Proof Assistants being seriously useful for everyday garden variety serious mathematical developments
José Manuel Rodríguez Caballero
josephcmac at gmail.com
Wed Feb 24 15:43:58 EST 2021
Harvey Friedman wrote:
> OVERALL OPINION. The prospects for Proof Assistants being seriously
> useful for everyday garden variety serious mathematical developments
> look extremely remote for the foreseeable future. However, we all know
> something about some VERY SPECIAL SITUATIONS where there is a point in
> using them. In general, I like the investment in many of these. But
> THEY ARE UNUSUAL.
I am working precisely on this problem from the point of view that is not
mainstream. My approach is to develop the proof in the Wolfram Language and
then to compile it to a mainstream proof assistant, in my case, to
Isabelle/HOL, using the Isar language of human-readable proofs. Reference
to Isabelle/Isar: https://mediatum.ub.tum.de/doc/601724/file.pdf
Ideally, the interaction between the mathematician and the proof will be
done across a WolframAlpha-like natural language programming. This work's
central premise is that what is lacking in mainstream proof assistants are
useful symbolic algebra tools and natural language programming. Here is a
theoretical reference to this last technology:
https://writings.stephenwolfram.com/2010/11/programming-with-natural-language-is-actually-going-to-work/
Also, proofs can be visualized using the tools from graph theory provided
by Wolfram Language. One of my approach's advantages is that the
mathematician does not need to remember the name of the theorem. He/She
only needs to write the theorem, and the computer finds it. Furthermore, if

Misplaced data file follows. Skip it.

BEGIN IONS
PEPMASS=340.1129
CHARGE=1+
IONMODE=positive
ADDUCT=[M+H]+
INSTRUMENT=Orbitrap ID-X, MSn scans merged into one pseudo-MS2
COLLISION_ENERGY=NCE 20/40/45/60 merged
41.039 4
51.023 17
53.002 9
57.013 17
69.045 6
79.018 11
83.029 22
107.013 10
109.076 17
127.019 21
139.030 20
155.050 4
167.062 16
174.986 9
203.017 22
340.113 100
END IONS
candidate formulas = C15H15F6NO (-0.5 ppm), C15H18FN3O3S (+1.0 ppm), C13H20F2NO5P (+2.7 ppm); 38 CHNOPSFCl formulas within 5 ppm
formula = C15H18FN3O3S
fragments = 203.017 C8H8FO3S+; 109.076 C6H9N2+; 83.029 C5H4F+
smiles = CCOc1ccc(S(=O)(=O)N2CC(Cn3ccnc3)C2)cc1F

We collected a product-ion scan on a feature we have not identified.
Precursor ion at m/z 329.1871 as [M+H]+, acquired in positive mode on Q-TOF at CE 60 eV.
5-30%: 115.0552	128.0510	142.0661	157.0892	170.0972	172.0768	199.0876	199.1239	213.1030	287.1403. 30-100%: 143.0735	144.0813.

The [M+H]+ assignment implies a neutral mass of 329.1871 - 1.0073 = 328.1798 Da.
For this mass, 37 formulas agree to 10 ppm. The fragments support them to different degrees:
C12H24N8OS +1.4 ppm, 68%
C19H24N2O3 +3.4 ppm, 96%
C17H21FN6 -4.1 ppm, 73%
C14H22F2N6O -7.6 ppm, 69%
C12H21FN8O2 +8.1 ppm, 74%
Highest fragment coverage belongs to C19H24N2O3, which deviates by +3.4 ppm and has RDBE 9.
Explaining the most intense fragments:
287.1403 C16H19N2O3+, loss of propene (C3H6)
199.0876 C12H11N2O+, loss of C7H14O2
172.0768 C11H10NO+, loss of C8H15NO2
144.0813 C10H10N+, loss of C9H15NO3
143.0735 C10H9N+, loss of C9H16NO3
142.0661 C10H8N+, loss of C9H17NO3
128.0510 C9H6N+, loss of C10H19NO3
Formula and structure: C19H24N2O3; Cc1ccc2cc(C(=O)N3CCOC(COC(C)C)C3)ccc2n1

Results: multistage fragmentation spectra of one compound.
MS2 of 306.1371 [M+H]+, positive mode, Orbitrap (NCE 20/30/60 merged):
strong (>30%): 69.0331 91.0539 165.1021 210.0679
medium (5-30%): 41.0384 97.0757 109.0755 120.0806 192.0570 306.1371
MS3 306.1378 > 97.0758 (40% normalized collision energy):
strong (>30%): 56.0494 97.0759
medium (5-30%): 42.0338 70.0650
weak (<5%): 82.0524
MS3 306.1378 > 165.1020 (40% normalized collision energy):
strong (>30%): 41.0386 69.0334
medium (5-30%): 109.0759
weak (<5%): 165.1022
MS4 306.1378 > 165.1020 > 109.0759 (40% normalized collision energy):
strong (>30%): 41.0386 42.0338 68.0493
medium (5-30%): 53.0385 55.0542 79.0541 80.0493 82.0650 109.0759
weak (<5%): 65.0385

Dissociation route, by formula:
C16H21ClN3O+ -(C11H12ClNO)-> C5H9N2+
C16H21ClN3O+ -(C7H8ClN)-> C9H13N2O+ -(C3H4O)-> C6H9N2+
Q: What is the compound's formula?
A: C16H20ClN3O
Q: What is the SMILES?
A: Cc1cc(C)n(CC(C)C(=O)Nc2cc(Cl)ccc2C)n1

the mathematician does not remember precisely the theorem, the computer can
see it provided enough information.
Here is the Wolfram Language proof assistant (work-in-progress, the final
product will be more sophisticated, and some structures may change). I
started working on this project on February 5 of this year.
https://www.wolframcloud.com/obj/jose.manuel.rodriguez.caballero/Published/PiCalculus.nb
I think that any mathematician working on pi-calculus can correctly
understand the proofs that I formalized (it is almost as paper). It is
interesting to compare my proofs with the proofs submitted to archived
formal proofs by Jesper Bengtson (library:
https://www.isa-afp.org/entries/Pi_Calculus.html, slides:
http://www.csc.kth.se/tcs/phdseminars/slides/bengtson060529.pdf)
The main theoretical difference is that Jesper Bengtson's approach is based
on the formalization of nomial logic in Isabelle/HOL. In contrast, my
approach is based on the primitives of the Wolfram Language. Furthermore,
despite the differences of these formal systems (Jesper Bengtson's is based
on labelled semantics whereas my pi-calculus is based on reduction
semantics), a compilation is possible.
One immediate application of pi-calculus is to formalize knot theory in the
Wolfram Language. This can be done using the correspondence between
processes and knots due to L.G. Meredith, David F. Snyder:
https://arxiv.org/abs/1009.2107
Knot theory was also formalized in Isabelle/HOL, but the formalization is
not based on pi-calculus. The author following the approach from L. H.
Kauffman's book "On Knots". library:
https://www.isa-afp.org/entries/Knot_Theory.html, paper:
https://link.springer.com/chapter/10.1007/978-3-319-22102-1_29, book
inspiring the formalization: https://zbmath.org/0627.57002
<https://writings.stephenwolfram.com/2010/11/programming-with-natural-language-is-actually-going-to-work/>
Kind regards,
José M.
--
José Manuel Rodriguez Caballero
arvutiteaduse instituut / Institute of Computer Science
Tartu Ülikool / University of Tartu
Homepage:
https://www.wolframphysics.org/people/jose-manuel-rodriguez-caballero/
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